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Crime

Police appeal after girl, 15, assaulted at Lydstep Point to Point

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DYFED-POWYS-POLICE says it is investigating an assault which occurred at Lydstep Point to Point event near to the announcers stand, between 4.30-4.45pm on Monday, April 1, 2024.

The victim, a 15-year-old girl, was allegedly assaulted by two other females, one believed to be in her late teens and the other in her late thirties. The young victim sustained facial injuries.

Police are now appealing for anyone who attended the event that may have information that could help them with their investigation to contact PC 772 Boyt either through a direct message on social media, online at: https://bit.ly/DPPContactOnline, by emailing [email protected] or by calling 101.

Quote reference: 24*310890

Alternatively, contact the independent charity Crimestoppers anonymously by calling 0800 555111, or visiting crimestoppers-uk.org.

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Major search in the area of The Cleddau Bridge and Hobbs Point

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A MULTI-AGENCY rescue response was initiated first thing on Saturday following reports of a person in difficulty in the area surrounding The Cleddau Bridge, The Herald has been told.

Police were joined by two coastguard rescue teams, the RNLI and a coastguard rescue helicopter during the search.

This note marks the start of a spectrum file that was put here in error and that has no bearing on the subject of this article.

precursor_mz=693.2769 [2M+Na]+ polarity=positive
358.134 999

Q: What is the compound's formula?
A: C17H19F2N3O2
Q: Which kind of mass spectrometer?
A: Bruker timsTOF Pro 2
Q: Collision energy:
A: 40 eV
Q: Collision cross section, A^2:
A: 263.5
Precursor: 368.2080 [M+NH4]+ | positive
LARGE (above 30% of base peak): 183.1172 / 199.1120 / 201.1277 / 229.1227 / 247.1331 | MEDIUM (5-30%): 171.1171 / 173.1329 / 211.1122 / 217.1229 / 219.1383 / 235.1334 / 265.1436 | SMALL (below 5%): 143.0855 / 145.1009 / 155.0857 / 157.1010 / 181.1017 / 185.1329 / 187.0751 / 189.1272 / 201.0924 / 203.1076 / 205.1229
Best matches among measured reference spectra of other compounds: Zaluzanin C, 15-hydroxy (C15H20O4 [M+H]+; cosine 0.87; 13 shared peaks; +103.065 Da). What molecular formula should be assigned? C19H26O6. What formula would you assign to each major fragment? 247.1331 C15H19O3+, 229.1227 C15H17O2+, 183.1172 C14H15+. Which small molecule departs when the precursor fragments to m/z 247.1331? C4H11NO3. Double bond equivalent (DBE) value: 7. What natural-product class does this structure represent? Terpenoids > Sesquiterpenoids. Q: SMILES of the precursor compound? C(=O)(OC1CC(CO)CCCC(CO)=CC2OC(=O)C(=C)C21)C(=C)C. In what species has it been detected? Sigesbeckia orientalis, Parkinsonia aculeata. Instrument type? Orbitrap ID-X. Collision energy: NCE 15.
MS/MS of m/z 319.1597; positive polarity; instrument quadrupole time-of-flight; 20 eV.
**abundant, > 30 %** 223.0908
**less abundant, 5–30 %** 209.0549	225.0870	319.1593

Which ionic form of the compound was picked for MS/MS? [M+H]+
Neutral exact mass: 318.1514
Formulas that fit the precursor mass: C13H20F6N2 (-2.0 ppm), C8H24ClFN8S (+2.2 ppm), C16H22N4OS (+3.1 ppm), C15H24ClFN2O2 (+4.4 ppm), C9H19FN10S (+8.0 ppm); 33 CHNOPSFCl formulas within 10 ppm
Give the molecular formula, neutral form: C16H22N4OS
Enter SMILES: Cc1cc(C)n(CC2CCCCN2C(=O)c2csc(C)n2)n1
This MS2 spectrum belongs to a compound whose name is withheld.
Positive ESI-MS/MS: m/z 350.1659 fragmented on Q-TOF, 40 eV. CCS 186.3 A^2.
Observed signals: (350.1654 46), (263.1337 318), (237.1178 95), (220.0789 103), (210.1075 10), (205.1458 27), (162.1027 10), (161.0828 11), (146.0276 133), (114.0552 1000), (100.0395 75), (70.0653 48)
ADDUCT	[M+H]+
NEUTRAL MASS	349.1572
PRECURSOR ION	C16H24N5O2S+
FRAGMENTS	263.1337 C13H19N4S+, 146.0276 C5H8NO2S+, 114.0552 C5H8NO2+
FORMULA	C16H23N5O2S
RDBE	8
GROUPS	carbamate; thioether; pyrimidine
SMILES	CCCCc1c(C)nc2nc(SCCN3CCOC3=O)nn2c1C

A police launch was also used in the operation.

Details are still unclear, but we understand that the search has now been stood down.

MORE TO FOLLOW.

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BBC Wales finds baby was infected with HIV after top doc ignored own rules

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THE latest episode of BBC Wales Investigates – broadcasting on BBC One Wales on Monday, April 15 at 8pm – has found that a 10-month-old baby was infected with HIV after a top doctor ignored their own rules.

When Colin Smith contracted HIV through contaminated blood, his parents’ house was daubed with ‘Aids dead’ and his father was forced to leave his job, the programme – Blood Money – finds.

Now 34 years on from his death from Aids at the age of seven, his family are facing another injustice.

BBC Wales Investigates reporter Wyre Davies has uncovered new evidence that Professor Arthur Bloom, the world-renowned doctor who gave him the infected imported blood product, Factor VIII, broke his own rules to do so.

NHS internal guidelines, written by Prof Bloom’s department, clearly shows that children should not be treated with imported blood because of the serious risk of infection.

“This wasn’t an accident,” said Colin senior, speaking in the programme.

“It could have been avoided.”

“I’m telling you, it was all behind a curtain,” said Colin’s mum, Janet.

“Everything Bloom done was not face-to-face it was behind-the-scenes if you like. What Prof said, what Prof done – we knew nothing about.”

Colin was born with the bleeding condition haemophilia. He was one of around 3,000 haemophiliacs who died after being infected with HIV and other viruses, like hepatitis, in imported blood products in the ‘70s and ‘80s.

These viruses got into the supply chain when high-risk donors, such as drug addicts and prisoners, in countries like the USA were paid to give blood donations. Those products were then bought by the UK.

Another victim, speaking for the first time on condition of anonymity, has kept his HIV condition a secret for almost 40 years.

He’s convinced Prof Bloom kept his HIV diagnosis from him while his wife was pregnant, and even tried to convince the couple to abort the child.

“They explained to us the situation that I was HIV positive and not to tell anyone – that was the biggest thing that hit me. Don’t tell anyone, we don’t want to frighten people. Keep it to yourselves and there’s nothing to be done. There’s no treatment available for it,” they tell the programme.